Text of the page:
In King v The Chiltern Dog Rescue [2015] EWCA Civ 581, the English Court of Appeal had to decide whether to overturn a decision of the Chancery Division of the High Court to permit a man to inherit his aunt’s house under the principle of donatio mortis causa (“DMC”).  This rarely used principle, which dates back to Roman times, permits people to make informal “deathbed donations” which would otherwise not be valid lifetime gifts or testamentary dispositions. 

Background

Mrs Fairbrother was born on 5 June 1929 and died on 10 April 2011.  During her lifetime she and her deceased husband built up modest assets, which at the time of Mrs Fairbrother’s death (Mr Fairbrother having died some time before), mostly comprised her home worth GBP350,000.  Neither Mr nor Mrs Fairbrother had any children.

All parties agreed that Mrs Fairbrother was particularly interested in animal welfare.  In 1998 she made a will leaving a number of modest legacies and giving the rest of her estate to seven animal charities.

In 2007 Mr King, Mrs Fairbrother’s nephew, went to live with Mrs Fairbrother.  Her husband had died by that time, and she was becoming increasingly frail.  Mr King agreed to look after Mrs Fairbrother in return for free room and board.  In 2010 and again some three weeks before her death, Mrs Fairbrother signed two documents purporting to leave her estate to her nephew.  However, neither of these documents was witnessed, so neither met the requirements of a will under English law.

Mr King’s claims and decision at first instance

After Mrs Fairbrother’s death, Mr King brought two claims against her estate:

  1. That she had made a DMC to him of the house. The evidence he provided in support of this claim was his account of various conversations they had had over the years that the house would be his when she died and the fact that Mrs Fairbrother had given him the deeds to the house before her death; and, in the alternative:
  2. That he should receive reasonable financial provision from Mrs Fairbrother’s estate under the Inheritance (Provision for Family and Dependants) Act 1975 (“Act”). He alleged that he was being maintained by Mrs Fairbrother prior to her death because she was providing him with free bed and board.

The Deputy High Court Judge found in Mr King’s favour.  He found that Mrs Fairbrother had made a DMC of the house.  He also found that if he was wrong on that decision, Mr King deserved an award of GBP75,000 under the Act.

Appeal

The animal charities appealed both decisions.  They alleged that Mrs Fairbrother had not made a DMC and a more reasonable award under the Act would have been GBP40,000.  Mr King supported the Deputy Judge’s decision on DMC, but said that a more reasonable award under the Act would have been GBP150,000.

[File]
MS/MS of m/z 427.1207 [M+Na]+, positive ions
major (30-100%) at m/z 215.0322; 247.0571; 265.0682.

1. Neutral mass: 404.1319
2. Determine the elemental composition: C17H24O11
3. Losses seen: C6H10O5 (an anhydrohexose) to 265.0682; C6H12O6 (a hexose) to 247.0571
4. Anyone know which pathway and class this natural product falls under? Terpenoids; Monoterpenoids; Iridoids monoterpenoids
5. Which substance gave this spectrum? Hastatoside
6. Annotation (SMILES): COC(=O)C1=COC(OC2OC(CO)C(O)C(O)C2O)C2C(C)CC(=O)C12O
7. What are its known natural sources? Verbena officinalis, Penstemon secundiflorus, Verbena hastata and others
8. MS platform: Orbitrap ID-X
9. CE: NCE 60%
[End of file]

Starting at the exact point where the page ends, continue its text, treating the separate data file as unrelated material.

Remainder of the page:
The Court of Appeal cautioned that DMC was a doctrine that was open to abuse.  Quite often the conversations in which the DMC was alleged to have been made were not witnessed (as in this case).  It would be easy “for unscrupulous treasure hunters to adjust their recollections” so as to allege DMC.  Further, DMC cannot be used to validate invalid wills which, under English law, there is no method to rectify.  The Court of Appeal said that the Court should resist the temptation to expand the doctrine, and even expressed puzzlement as to its continued existence.

The Court of Appeal found that for a claim of DMC to succeed, the applicant would have to prove that at the time the DMC was made:

  1. The donor contemplated his or her impending death;
  2. The donor made a gift which would only take effect if and when that contemplated death occurred. Until then, the donor had the right to revoke the gift; and
  3. The donor had to deliver dominion over the subject matter of the gift to the recipient.

Because of the conditional nature of the gift, and the fact that it could be revoked, if the donor survived then the recipient would have to return the gift if the donor asked.

In this case, the Court of Appeal found that Mrs Fairbrother, though elderly and frail, was not contemplating her impending death at the time she made the DMC.  She had no specific or good reason to anticipate her death.  The Court of Appeal gave examples of cases in which such a death had been contemplated, such as before a risky operation or during a severe illness.

For this reason, the charities’ appeal against the Deputy Judge’s DMC finding was successful.  However, the Court of Appeal upheld the Deputy Judge’s decision on Mr King’s claim under the Act.

Conclusion

First, it is important to remember that England and Wales does not have a mechanism to validate invalid wills.  This sets that jurisdiction apart from other jurisdictions in the modern era, such as Australia and Hong Kong.

Secondly, the Court of Appeal has sent a strong warning to claimants that DMC will be hard to prove.  Rather than seeking to rely on that doctrine, a recipient would be better served by encouraging the donor to execute a new (valid) will or codicil.